Internal and External Motivation: What’s the Difference?

This article is an excerpt from the Shortform book guide to "High Performance Habits" by Brendon Burchard. Shortform has the world's best summaries and analyses of books you should be reading.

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What is the difference between internal and external motivation? What are some examples of each?

By definition, internal motivation comes from within the person (e.g. feelings, values, and goals). In contrast, external motivation comes from outside forces (e.g. duties and deadlines).

Keep reading for more about internal and external motivation.

Two Forces of Drive: Internal and External Motivation

Drive is the force that pushes you to perform at your best. It helps you stay on track through even the most difficult challenges. Drive can be derived from both internal and external motivation.

Internal Motivational Forces

Internal motivational forces are the feelings, values, and goals that drive you. They create the feeling of satisfaction when you’ve accomplished a goal, and the feeling of frustration when you sense you’re underperforming. They come from your internal desire to better yourself and gain mastery within your field. Internal forces are divided into two categories: identity and obsession.

Identity

Identity refers to the need to hold yourself to a high standard of excellence. High performers tie their identity to their performance, constantly self-monitoring and looking for opportunities to improve their work. When they achieve success, they feel validation and pride. However, when they underperform, they recognize their failings and commit to stronger performance moving forward.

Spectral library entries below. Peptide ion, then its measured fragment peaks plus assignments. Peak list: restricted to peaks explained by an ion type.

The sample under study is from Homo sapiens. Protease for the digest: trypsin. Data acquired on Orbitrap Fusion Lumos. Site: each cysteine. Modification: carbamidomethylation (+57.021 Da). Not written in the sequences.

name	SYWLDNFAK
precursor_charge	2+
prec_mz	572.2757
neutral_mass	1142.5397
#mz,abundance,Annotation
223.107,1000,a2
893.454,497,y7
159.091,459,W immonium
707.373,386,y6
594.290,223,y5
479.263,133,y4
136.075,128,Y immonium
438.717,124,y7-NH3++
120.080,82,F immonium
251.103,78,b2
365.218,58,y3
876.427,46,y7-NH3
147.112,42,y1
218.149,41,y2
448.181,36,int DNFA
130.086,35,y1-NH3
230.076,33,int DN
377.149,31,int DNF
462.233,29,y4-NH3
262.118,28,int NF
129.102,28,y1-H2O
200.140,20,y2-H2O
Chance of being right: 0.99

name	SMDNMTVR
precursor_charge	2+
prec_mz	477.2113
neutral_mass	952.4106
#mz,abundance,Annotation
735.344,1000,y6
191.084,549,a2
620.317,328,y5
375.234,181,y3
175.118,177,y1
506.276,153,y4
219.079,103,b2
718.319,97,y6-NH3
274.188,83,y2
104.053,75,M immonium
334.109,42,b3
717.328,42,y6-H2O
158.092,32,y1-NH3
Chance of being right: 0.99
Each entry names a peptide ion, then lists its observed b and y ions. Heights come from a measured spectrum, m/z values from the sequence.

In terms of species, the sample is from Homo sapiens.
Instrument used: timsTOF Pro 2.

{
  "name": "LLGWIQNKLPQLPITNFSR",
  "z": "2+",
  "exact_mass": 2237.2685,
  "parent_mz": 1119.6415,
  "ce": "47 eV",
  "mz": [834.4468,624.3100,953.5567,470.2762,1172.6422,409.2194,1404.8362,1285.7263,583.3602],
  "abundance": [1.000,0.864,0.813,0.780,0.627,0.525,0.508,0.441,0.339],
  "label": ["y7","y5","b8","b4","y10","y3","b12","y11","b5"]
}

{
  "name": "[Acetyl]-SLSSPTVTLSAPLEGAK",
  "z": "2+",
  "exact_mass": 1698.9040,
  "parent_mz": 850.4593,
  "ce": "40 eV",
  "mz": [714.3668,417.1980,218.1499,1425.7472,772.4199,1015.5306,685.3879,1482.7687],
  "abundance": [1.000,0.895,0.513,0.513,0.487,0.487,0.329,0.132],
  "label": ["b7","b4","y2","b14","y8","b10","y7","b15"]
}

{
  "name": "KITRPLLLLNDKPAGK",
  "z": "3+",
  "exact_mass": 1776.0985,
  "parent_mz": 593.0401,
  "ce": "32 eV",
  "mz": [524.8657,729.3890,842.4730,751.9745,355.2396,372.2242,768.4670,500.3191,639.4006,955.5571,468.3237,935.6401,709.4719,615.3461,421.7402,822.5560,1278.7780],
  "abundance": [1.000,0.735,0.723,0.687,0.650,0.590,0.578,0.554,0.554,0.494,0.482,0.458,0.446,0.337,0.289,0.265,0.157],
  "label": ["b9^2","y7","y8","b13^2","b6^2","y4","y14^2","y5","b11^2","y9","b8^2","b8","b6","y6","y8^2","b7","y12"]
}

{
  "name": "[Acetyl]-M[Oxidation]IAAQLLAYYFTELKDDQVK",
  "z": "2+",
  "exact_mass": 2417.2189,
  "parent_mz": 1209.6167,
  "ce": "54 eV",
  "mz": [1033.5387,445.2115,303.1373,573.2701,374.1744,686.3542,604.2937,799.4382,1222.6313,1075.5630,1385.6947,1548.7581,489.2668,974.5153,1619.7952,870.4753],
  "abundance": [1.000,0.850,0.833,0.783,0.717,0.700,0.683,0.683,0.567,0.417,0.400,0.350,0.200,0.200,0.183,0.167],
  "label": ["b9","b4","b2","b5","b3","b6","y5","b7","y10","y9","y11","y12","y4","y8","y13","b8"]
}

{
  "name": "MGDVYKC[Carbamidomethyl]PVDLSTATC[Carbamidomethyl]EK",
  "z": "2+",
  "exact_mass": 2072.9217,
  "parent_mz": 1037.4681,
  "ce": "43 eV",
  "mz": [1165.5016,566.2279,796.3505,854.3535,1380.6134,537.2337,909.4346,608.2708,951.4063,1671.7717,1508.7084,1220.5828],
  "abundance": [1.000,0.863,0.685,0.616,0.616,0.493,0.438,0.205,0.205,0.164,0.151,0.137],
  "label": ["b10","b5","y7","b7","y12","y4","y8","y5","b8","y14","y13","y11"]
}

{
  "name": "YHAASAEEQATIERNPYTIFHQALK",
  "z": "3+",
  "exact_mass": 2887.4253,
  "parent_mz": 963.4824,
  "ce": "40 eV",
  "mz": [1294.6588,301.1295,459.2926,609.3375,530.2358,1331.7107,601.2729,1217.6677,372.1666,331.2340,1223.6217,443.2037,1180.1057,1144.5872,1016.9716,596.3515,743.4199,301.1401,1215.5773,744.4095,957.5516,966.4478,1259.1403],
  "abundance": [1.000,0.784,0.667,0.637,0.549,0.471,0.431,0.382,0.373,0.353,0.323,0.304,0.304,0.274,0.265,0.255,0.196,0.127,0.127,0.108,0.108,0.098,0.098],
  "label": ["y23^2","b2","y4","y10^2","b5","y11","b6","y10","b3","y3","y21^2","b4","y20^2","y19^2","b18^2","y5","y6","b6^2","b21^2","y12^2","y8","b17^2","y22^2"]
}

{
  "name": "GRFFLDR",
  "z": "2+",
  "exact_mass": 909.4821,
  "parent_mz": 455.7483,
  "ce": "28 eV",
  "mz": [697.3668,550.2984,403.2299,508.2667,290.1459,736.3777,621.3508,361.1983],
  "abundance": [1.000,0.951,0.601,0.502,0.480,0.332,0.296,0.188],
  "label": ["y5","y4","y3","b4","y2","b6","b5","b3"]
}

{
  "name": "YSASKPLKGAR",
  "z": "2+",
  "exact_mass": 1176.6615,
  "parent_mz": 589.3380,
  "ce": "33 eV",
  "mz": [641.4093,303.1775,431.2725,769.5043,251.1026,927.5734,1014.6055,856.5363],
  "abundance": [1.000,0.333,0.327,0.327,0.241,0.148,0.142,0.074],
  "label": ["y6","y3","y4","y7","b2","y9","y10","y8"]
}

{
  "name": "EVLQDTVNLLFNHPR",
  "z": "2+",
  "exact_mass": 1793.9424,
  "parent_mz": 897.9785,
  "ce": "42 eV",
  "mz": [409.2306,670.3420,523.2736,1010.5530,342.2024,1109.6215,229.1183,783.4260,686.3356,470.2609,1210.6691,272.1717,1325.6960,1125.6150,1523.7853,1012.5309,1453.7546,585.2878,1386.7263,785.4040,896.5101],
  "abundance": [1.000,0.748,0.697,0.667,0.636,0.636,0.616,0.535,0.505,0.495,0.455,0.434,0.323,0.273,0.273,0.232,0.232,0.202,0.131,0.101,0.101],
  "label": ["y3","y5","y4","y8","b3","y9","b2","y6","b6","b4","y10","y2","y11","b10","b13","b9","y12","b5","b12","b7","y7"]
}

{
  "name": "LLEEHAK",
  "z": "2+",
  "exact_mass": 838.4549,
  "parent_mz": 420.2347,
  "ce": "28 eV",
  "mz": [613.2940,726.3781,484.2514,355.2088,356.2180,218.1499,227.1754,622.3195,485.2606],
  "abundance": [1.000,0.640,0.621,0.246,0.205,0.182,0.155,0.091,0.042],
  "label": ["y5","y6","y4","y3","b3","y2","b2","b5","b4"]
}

Obsession  

Obsession refers to the need to understand and master a topic. High performers obsess over their field of choice, pouring hours of research, practice, and discussion into their craft. They don’t need an incentive or reward to commit to their work. Instead, they feel an intrinsic need to learn as much as they can and put their understanding into practice.

External Motivational Forces

External motivational forces are factors outside of a person’s control that drive them to perform well. Some equate these forces to “pressure.” However, while these forces do create a degree of pressure, they shouldn’t be viewed as negative. These forces are divided into two categories: duty and urgency.

Duty

Duty is an obligation to someone or something outside of yourself. This could be anything from an obligation to a significant other to a sense of responsibility for an organization. For example, a high-performing Marine feels a sense of duty to their country. Because of this, they’ll make sure that their actions reflect their desire to serve, even if that means sacrificing almost everything.

Urgency 

Urgency refers to an obligation to a hard deadline, rather than a soft deadline: 

  • Soft deadlines are deadlines that don’t carry consequences. For example, if you tell yourself that you’re going to finish a puzzle by Friday but fail to do so, the ramifications won’t be severe. 
  • Hard deadlines, on the other hand, are deadlines that carry consequences. For example, if your boss tells you he needs your report on his desk by 2 p.m. for an important meeting, missing that deadline would lead to serious problems. 

Internal and External Motivation: What’s the Difference?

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  • The 6 habits that high performers have
  • How being a high performer is about more than one big achievement
  • The 3 traps that can foil you, even if you're a high performer

Darya Sinusoid

Darya’s love for reading started with fantasy novels (The LOTR trilogy is still her all-time-favorite). Growing up, however, she found herself transitioning to non-fiction, psychological, and self-help books. She has a degree in Psychology and a deep passion for the subject. She likes reading research-informed books that distill the workings of the human brain/mind/consciousness and thinking of ways to apply the insights to her own life. Some of her favorites include Thinking, Fast and Slow, How We Decide, and The Wisdom of the Enneagram.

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